How Can I Help My Shy Child?
Posted by: Sue Atkins
In This Episode :
How Can I Help My Shy Child?
(only available to Members of Sue’s Parenting Club Online)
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Sue speaks of Bereavement this week, but also of Awe…
As it turns out, the experience of awe might be just the emotion we need to create a better-shared future!
In a world that feels divided, where we are having trouble having civil conversations and so often fall into the trap of trying to convince others of our viewpoint, we need the kind of change that awe induces.
People care more about other people when they experience awe, and their tolerance for risk goes up. They become less afraid of uncertainty, lose their sense of ego, and become more connected to the world.
What is awe?
Awe is a complex emotional state.
A variety of experiences can trigger it, from seeing the Grand Canyon, to hearing a great speaker, to listening to the crescendo of a moving piece of music.
Studies have shown that experiencing awe makes us more prone to positive behaviour towards others. We are less likely to care exclusively about ourselves after experiencing awe and we feel better connected as a part of a larger whole.
I was delighted to see my book being shared on @allaboutpsychology to their 888, 391 followers!
Sue’s Answer :
Children learn by watching the people around them. So that means you!
So, role model confident, social behaviour yourself first.
Just imagine you have a camcorder on your shoulder for the week and notice how you behave in new situations, meeting new people, being in groups, etc and notice how you react and feel, because your child may be learning their behaviour from you! Don’t beat yourself up if you don’t like what you discover – just relax but work on yourself first and over time, your ability to approach others and put them at ease can help to put your child at ease, too.
Positive Things To Do . . .
- Go first in social situations. take the lead and be the first person to say “Hello” or to introduce yourself or to strike up conversations.
- Make a list of the kinds of things you would like your child to feel comfortable doing (e.g., talking with other children, asking for help from teachers or classroom assistants, making phone calls, etc) and make a point of doing these things in front of your child.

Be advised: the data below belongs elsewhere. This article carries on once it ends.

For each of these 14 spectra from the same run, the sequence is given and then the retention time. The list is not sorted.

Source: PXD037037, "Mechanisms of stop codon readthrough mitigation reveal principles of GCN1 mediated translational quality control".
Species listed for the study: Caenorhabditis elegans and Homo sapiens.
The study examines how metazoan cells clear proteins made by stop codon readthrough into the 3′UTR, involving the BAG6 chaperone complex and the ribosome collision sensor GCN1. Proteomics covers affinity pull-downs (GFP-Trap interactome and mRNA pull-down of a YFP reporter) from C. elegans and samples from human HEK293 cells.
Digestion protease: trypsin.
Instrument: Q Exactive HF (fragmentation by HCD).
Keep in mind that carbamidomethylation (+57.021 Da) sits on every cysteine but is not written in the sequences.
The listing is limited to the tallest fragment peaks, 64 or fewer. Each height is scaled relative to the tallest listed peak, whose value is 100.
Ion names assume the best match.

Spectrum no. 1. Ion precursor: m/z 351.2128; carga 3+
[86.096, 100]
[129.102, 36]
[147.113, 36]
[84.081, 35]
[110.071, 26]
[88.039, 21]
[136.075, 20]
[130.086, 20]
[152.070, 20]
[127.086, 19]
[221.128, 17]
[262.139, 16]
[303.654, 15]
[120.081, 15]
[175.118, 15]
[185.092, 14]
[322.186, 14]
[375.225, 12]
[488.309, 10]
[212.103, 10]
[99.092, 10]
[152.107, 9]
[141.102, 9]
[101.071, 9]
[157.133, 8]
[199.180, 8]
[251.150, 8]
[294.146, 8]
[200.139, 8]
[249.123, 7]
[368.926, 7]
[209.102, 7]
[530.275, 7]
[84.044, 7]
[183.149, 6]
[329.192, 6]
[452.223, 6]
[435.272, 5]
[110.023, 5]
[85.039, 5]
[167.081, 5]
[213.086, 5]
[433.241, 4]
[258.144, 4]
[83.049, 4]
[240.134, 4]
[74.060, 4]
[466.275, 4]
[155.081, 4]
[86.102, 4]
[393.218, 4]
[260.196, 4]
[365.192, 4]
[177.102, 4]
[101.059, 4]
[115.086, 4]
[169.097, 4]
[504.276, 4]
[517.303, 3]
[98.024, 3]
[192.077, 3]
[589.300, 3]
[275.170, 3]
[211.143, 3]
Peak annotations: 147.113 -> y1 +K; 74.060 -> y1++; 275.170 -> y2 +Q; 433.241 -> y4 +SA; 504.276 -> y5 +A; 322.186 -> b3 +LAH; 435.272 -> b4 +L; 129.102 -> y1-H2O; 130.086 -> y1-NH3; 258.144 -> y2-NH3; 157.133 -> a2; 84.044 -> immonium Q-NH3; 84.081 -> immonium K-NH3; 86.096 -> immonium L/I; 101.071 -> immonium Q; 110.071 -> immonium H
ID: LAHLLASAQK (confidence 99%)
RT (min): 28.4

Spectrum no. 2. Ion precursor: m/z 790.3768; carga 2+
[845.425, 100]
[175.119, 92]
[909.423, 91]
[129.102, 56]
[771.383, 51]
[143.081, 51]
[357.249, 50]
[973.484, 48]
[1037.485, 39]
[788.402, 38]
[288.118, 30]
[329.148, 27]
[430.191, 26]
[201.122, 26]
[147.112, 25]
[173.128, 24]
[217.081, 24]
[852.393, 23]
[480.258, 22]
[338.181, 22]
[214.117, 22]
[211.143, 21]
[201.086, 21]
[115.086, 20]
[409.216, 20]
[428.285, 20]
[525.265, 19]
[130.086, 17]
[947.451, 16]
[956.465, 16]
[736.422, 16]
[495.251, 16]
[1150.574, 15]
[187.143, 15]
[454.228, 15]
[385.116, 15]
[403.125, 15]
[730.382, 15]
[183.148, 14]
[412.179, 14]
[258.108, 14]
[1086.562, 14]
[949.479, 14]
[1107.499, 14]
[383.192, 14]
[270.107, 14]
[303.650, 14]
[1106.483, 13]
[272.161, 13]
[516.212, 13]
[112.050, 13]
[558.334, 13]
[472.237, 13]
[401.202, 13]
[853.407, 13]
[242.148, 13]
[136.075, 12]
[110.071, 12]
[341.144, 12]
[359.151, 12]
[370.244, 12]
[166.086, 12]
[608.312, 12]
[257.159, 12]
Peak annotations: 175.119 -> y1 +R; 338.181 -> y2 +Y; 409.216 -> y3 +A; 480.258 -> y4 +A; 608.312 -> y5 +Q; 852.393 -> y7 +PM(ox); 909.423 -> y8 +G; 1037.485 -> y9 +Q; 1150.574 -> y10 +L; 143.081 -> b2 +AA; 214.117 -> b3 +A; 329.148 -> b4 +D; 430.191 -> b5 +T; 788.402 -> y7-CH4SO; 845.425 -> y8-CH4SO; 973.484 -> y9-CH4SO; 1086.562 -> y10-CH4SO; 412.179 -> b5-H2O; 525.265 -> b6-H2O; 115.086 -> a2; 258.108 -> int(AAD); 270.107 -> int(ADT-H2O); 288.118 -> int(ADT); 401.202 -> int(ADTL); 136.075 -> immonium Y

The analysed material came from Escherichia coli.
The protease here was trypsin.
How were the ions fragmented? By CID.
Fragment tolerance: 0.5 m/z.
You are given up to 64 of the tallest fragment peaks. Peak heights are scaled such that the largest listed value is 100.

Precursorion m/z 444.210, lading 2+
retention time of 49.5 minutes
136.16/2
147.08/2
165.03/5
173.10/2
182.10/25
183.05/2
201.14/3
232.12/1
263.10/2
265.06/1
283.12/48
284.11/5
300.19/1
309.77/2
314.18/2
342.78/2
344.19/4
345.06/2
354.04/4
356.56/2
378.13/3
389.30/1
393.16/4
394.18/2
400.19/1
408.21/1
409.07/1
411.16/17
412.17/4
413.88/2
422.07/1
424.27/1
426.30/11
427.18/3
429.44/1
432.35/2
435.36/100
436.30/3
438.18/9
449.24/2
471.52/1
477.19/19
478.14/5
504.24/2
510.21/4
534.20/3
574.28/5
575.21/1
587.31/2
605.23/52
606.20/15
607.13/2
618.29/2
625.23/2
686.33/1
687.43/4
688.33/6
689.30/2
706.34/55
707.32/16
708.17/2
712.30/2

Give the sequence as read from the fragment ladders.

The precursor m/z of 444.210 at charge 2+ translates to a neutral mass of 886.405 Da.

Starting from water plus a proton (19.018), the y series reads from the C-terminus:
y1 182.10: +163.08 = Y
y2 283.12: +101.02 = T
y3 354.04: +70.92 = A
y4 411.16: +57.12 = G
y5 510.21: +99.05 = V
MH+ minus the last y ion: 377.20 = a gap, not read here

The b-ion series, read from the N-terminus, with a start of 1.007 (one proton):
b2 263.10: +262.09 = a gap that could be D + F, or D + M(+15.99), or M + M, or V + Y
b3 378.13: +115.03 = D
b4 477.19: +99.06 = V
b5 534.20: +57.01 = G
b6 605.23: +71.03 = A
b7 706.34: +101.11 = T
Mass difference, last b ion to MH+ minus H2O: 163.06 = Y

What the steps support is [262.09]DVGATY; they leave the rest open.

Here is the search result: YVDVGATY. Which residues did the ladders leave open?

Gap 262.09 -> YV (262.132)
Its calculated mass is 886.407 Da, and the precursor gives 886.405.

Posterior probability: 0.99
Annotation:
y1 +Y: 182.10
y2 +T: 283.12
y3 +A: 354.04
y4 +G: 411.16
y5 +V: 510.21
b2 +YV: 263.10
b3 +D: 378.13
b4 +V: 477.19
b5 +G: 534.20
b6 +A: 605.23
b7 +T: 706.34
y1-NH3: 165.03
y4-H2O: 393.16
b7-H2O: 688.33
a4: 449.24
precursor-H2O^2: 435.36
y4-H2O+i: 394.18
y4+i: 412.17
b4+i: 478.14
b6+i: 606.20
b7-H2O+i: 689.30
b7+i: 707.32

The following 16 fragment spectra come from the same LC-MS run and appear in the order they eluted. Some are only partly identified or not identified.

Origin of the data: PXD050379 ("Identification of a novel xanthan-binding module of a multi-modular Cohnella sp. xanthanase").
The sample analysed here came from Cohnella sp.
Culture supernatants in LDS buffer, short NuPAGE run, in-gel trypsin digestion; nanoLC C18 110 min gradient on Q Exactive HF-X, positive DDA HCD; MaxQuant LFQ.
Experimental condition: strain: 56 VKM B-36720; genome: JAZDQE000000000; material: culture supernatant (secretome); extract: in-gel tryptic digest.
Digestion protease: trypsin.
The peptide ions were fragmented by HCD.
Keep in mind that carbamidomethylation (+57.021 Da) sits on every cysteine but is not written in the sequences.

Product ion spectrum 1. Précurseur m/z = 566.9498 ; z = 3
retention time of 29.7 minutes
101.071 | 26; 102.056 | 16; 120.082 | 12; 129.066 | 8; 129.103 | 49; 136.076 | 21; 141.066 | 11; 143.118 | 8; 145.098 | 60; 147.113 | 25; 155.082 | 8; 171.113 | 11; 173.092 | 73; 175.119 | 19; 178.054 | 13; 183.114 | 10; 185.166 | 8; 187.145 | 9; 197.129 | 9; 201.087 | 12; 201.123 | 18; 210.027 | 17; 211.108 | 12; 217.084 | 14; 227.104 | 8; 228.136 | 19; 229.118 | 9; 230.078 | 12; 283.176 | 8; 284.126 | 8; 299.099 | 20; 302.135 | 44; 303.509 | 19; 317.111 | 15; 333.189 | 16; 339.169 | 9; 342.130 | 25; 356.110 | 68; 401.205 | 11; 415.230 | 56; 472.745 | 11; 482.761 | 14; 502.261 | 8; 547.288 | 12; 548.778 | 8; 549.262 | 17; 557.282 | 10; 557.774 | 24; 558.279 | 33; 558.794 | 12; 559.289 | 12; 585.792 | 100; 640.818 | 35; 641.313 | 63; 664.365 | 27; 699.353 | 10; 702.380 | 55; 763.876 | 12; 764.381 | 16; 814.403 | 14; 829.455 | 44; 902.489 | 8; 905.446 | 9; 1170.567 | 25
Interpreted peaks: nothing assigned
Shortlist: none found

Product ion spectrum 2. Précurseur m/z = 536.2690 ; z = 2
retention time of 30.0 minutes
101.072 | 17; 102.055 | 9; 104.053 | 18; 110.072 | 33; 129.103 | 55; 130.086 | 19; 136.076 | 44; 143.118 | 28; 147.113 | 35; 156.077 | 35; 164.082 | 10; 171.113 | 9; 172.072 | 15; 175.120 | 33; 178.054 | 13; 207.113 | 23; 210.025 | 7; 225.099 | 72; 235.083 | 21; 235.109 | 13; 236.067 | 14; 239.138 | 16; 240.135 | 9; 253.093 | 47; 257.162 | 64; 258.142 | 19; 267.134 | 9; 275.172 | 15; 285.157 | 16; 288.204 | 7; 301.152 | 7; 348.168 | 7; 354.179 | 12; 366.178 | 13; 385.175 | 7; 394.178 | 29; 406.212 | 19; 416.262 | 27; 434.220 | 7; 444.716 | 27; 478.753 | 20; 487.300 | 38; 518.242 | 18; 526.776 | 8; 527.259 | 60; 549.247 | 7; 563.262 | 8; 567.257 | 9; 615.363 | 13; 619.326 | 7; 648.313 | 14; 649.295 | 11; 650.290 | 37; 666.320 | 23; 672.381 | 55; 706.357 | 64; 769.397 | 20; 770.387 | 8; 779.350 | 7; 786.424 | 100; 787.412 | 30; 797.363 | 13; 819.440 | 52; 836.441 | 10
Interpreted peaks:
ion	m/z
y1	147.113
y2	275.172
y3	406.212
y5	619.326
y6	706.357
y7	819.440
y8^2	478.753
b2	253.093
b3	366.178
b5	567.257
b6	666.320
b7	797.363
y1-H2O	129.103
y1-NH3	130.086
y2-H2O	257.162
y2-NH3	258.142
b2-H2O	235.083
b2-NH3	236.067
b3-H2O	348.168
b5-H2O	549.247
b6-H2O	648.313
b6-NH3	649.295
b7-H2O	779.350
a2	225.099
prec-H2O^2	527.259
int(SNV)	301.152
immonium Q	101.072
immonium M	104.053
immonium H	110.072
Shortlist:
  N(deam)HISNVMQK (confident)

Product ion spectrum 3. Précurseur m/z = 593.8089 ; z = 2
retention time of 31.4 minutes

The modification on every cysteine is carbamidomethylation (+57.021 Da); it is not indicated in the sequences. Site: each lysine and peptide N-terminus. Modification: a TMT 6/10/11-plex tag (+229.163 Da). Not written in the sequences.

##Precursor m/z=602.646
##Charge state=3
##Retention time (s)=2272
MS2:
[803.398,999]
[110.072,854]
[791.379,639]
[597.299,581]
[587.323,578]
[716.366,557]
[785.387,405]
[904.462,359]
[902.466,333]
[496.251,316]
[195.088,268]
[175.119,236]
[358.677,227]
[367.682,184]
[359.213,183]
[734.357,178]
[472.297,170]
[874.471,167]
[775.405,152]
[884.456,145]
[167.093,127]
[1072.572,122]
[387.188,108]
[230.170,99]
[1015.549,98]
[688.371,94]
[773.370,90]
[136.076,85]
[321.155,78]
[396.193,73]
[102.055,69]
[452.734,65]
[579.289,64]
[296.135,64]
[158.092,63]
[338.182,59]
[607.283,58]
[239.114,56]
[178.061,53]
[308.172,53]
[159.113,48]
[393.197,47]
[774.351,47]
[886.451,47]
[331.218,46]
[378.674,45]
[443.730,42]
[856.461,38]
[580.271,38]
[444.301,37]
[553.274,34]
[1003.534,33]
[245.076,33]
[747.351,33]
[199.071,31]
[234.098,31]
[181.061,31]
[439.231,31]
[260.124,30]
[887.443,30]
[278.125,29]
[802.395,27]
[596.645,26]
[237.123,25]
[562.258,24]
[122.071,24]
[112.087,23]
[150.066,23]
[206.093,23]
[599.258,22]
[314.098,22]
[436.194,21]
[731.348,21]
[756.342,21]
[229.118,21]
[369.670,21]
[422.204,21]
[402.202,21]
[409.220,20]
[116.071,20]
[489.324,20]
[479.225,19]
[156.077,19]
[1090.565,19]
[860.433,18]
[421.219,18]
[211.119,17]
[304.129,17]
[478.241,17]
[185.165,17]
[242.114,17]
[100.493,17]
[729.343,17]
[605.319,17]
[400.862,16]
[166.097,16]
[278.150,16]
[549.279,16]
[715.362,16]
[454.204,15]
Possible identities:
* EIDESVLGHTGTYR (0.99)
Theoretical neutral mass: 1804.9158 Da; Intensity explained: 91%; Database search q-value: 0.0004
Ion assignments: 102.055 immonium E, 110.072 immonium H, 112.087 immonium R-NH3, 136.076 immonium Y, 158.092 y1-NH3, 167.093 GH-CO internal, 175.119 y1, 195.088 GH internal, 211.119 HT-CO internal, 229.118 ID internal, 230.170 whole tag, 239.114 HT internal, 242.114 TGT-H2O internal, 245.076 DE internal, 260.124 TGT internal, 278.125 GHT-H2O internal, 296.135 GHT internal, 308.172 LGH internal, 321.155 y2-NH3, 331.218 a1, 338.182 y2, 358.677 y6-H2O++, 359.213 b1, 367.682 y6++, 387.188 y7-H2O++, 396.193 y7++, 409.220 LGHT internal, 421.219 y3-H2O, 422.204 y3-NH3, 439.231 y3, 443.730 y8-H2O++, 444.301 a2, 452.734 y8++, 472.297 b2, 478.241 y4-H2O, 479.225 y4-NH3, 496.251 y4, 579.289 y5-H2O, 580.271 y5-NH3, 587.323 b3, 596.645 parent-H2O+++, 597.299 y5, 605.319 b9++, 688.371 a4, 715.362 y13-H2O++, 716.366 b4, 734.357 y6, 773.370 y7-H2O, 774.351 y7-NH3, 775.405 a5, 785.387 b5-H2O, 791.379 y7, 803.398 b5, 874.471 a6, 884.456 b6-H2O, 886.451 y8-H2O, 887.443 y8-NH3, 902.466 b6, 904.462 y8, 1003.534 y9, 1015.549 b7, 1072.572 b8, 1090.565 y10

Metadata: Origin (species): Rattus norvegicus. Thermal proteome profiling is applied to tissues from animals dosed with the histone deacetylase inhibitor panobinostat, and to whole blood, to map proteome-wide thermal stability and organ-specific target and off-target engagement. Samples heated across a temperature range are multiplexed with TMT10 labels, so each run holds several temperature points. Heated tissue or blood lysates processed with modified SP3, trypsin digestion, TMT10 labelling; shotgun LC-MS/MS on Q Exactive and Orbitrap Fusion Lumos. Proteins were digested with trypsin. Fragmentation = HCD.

- Be friendly. Routinely smile, say “hello” and greet the people you see as you go through your day confidently as this really helps your child learn positive ways to interact with others naturally.
- Compliment others often. Notice what you like about people (friends, family, and strangers). Tell a stranger or casual friend that you like their scarf or tell a friend how wonderful their meal was.
- Make an effort to help other people without being asked. Open doors for people, pick things up when people drop them, or offer to carry things for friends.
- Role model taking risks and learning from them. Help your children learn by making positive comments about how you felt while you did things. Things like: “I thought that would be much, much harder than it was.” “That wasn’t much fun, but I’m glad I did it and got it out of the way. At least now I don’t have to worry about it.” Or, “That didn’t go as well as I thought it would, but at least I know what to do next time.”
- Take up a new hobby, learn a new skill or join a fun club that appeals to you and let your children know what you’re learning, how you feel, and how you are improving – it all teaches them that learning new things and meeting new people is a positive experience. Bring back the things you learn from your new class and share them with your family and friends. Show your children that learning new skills from a class is a good thing.
- Teach your child how to look someone in the eye, shake their hand firmly or smile at a stranger. It builds confidence over time.
Start with family and friends and build up slowly from there, encouraging, praising what they get right, not focusing on what goes wrong.
Build confidence one small step at a time.
My article to help
I have been working with a family with a little girl of 6 and we have been looking at helping her parents ask more ‘Open-ended questions’ to develop her independence, creativity and confidence.
Ways to Build Self Esteem
Sue’s Advice for Billie & Greg Shepherd from The Mummy Diaries on – Self-esteem | Parenting Hacks | Disney Junior UK
The Sue Atkins Self-Esteem Checklist
My Interview on talkRADIO about self-esteem with Mike Graham
Be Your Own Cheerleader
Quick Win Video Series
Don’t Stew – Ask Sue Parenting Q & A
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